We should harness this sense of patriotism

When Kenya’s National Sevens team made history by winning their first ever series title at the 2016 Singapore Sevens, Kenyans took to all sorts of media to celebrate the team’s success.

Using trending hashtags like #Kenya7s, President Kenyatta joined other prominent personalities including media, corporate institutions, sports enthusiasts and excited Kenyans in congratulating the Rugby Team. Some used the hashtag #HotbedOfChampions, coined last year when Kenya topped the medals board at the IAAF Championships for the first time.

When athletes show that we are as good as the world's best, we stand in unity. When the country is portrayed negatively, we harness patriotism. In that moment, we all connect with that feeling. These events cultivate a particularly powerful feeling in us. They transcend any affiliation to a particular tribe, gender or party. They appeal to our sense of national pride.

We connect with these athletes because there’s something about being the very best that we all desire. We see them just as regular citizens with a heart that beats for their country and a dream. For this reason, these moments draw out even the often silent. Citizens’ unity and engagement quickly surpass those related with political and reconciliatory events.

Why then, one might ask, don’t we cultivate this feeling more?

How can we quickly rally around these events and be so proud and unified at the moment, but when called to civic duty we become disconsolate? Could it be because the very mention of civic responsibility signifies tackling exceedingly insurmountable problems?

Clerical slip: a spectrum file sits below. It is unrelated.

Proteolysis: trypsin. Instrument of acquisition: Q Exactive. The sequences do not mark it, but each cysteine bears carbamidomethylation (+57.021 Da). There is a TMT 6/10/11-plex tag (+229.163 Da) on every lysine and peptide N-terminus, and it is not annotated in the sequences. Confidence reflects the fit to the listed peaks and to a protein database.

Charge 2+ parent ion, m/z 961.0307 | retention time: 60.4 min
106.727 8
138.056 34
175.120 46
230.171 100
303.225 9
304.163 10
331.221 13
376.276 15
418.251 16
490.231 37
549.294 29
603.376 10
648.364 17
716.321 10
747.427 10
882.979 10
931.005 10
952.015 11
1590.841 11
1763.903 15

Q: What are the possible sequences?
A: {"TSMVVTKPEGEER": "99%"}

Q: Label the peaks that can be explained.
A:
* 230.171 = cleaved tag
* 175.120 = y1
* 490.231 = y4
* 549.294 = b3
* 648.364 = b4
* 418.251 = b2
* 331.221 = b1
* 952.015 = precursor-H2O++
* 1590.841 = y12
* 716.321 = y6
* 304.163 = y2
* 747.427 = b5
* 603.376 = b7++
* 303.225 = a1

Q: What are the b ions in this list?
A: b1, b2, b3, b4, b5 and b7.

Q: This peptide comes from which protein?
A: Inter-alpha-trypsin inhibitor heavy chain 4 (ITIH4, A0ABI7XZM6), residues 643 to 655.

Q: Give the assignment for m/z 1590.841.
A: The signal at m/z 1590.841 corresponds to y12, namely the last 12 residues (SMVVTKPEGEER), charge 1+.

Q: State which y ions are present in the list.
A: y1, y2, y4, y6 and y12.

After all, standing in the hot sun for hours to cast a vote is not the same as cheering your favourite national team. Now, I’m not naive. I know that free will and a largely uneducated electorate are detractors to civic goodwill. The euphoria yielded during such events isn’t everything we need to build on. That politics is often a power game.

But here is my epiphany. I know that like these moments, democracy is at its best when citizens are aware, connected and participate. Being at its best is about aspiration, which is what so many relate to and talk about. It’s the aspiration rarely exhibited by our political leaders today. One that comes from words like Martin Luther King’s famous “I Have a Dream” speech; Dreams that are embedded in the hearts of many.

We owe it to our nation to share such aspiration with more people. To the young people suffering from a frustration of aspiration in creating their own sustainable futures. To make civics popular and as alluring as it was during the Independence struggle that gave many the hope for a great nation.

I believe the way to make civics stimulating again is to create the desire to learn. By having more debates based on competition of ideas and less about our differences.

By influencing change at the lowest level, first in our communities. We should do that through the power of connectivity that is at levels never imagined before; to educate as many as possible on the power they wield to make their communities better.

Citizens cannot accept horrid conditions in their home and work but expect their politicians and country to change.

The problem we face is that an illiterate populace means many don’t understand the civic power they have.

This illiteracy further exacerbates participation only by association, what has been termed the Tyranny of Numbers. As a result of this illiteracy, the few who do understand how power operates are happy to take advantage of the majority.

This is why it is so fundamental for us to seize this moment, this feeling, hold on to this nationalism consciousness.

Let’s harness this feeling to empower our citizenry, our athletes, our corporates, and especially the youth to democratise this patriotic power.